Menzies Art Brands



John Olsen is widely acknowledged as being Australias greatest living artist. Accolades in later life, including the Wynne Prize for landscape painting in 1985 (which he first won in 1969), the Sulman Prize for genre painting in 1989, and the Archibald Prize for portraiture in 2007 at the age of 77, are not only a testament to the longevity of his career, but also a reflection of the diversity of his subject matter.

The artist trained with such accomplished artists as Dattilo Rubbo (1870-1955), John Passmore (1914-2004), Desiderius Orban (1884-1986) and Godfrey Miller (1893-1964). With Rubbo he worked from plaster casts, while his training under Passmore encompassed activities ranging from painting freely on swathes of newspaper to painstakingly rendering discreet areas of colour with small brushes.1 He further built on this academic training by studying printmaking in Paris.

Following this formal training, Olsen was later to unleash his natural joie de vivre and distinctive style of mark-making upon a myriad of surfaces, including the ceiling of Sydney gallerist Frank McDonalds dining room (a mural now in the collection of the National Gallery of Victoria) and the concert hall of the Sydney Opera House, a work which remains in situ to this day. When not tackling major commissions such as these, the artist has continued to work with a diverse range of media including oil, watercolour, printmaking, sculpture and even tapestry, creating works which now reside in major public and private collections.

Despite spending extended periods living overseas and travelling widely within Australia, Olsen has continued to return to the subject of Sydney Harbour. While his most recent biographer credits the 1956 oil, Dry Salvages, with being the beginning of Johns lifelong love affair with Sydney Harbour,2 the artist has continued his long association with this iconic body of water through the epic Salute to Five Bells of 1972 in the Sydney Opera House to later career works, such as this effervescent watercolour, Harbour Tidal Pool 1993.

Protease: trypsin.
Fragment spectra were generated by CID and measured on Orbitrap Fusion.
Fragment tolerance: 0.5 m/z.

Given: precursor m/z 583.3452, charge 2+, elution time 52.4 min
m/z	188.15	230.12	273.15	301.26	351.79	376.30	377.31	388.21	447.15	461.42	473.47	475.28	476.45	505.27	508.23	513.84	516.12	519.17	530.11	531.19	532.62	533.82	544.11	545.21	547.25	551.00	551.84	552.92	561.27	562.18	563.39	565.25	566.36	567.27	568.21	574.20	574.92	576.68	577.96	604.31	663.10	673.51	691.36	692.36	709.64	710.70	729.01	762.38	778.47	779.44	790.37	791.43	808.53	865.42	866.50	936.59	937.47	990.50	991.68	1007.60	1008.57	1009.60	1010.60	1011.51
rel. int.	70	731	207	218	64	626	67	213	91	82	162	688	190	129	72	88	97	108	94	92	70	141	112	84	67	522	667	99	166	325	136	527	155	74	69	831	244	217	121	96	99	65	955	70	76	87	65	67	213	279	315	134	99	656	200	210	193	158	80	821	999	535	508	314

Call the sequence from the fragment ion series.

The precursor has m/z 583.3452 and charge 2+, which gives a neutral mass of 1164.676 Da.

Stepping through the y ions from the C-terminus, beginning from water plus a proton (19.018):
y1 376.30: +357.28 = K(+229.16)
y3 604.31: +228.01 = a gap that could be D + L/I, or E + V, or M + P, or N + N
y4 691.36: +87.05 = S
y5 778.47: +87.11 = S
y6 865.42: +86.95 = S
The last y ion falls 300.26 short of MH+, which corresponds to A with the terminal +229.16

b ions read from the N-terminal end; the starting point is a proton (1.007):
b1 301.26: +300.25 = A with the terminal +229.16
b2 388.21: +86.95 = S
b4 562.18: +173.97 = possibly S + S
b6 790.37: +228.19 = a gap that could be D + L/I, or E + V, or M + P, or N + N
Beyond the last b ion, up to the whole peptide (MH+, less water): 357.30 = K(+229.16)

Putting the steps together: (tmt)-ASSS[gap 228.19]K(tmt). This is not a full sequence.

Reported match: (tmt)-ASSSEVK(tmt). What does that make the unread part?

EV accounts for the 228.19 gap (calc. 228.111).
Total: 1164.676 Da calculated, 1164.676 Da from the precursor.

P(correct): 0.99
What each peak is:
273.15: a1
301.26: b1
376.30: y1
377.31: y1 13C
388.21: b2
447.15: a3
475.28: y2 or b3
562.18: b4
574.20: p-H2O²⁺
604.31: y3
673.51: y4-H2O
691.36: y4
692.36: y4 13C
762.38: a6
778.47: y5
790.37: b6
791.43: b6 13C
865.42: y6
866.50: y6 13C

The linear formations of Dry Salvages 1956, which are inspired by cranes looming over the rapidly changing Sydney Harbour, can be contrasted with the eerie aquatic quality of the iconic 1972 Opera House mural, which conflates the concepts of above and below, portraying multiple perspectives at the same time. The same device is at work in Harbour Tidal Pool 1993, which simultaneously represents the antlike (or should we say froglike?) peregrinations of creatures both above and below the surface of the water.

However, these activities are hinted at rather than directly portrayed, with the tell-tale ripples and fluid lines of the artists mark-making creating a sense of energy and dynamic movement, while the agents of this dynamism remain strangely fugitive, save for the presence of what appear to be numerous pairs of eyes peering out from the composition.

In his Art in America review of the artists 1992 retrospective at the Art Gallery of New South Wales, painter Robert Berlind (born 1938, American) stated that Olsen employs simultaneously the contrary vantages of naturalist and geographer or, to put it another way, the viewpoints of frog and eagle, also crediting him with being a master watercolourist.3

As well as conflating perspective, Olsen confounds our sense of time, leaving the viewer unclear as to whether the myriad marks which indicate movement allude to events that are about to happen, are in the process of happening or have only just occurred. It is this ability to combine the immediate and the eternal, the flash of momentary movement and the inexorable lapping of the tide, which imbues this 1993 watercolour with an intensely meditative quality.

In Harbour Tidal Pool Olsen brings a freshness and immediacy to a subject with which he has been engaging for decades.

1. Hart, D. John Olsen, Craftsman House, Roseville East, 1991, p.11 and Darleen Bungey, John Olsen: An Artists Life, Harper Collins, Sydney, 2014, pp. 47, 70
2. Bungey, D., p.110
3. Berlind, R., quoted in Olsen Irwin Gallery n.d., John Olsen, accessed 16 August 2015,

Anne Phillips MA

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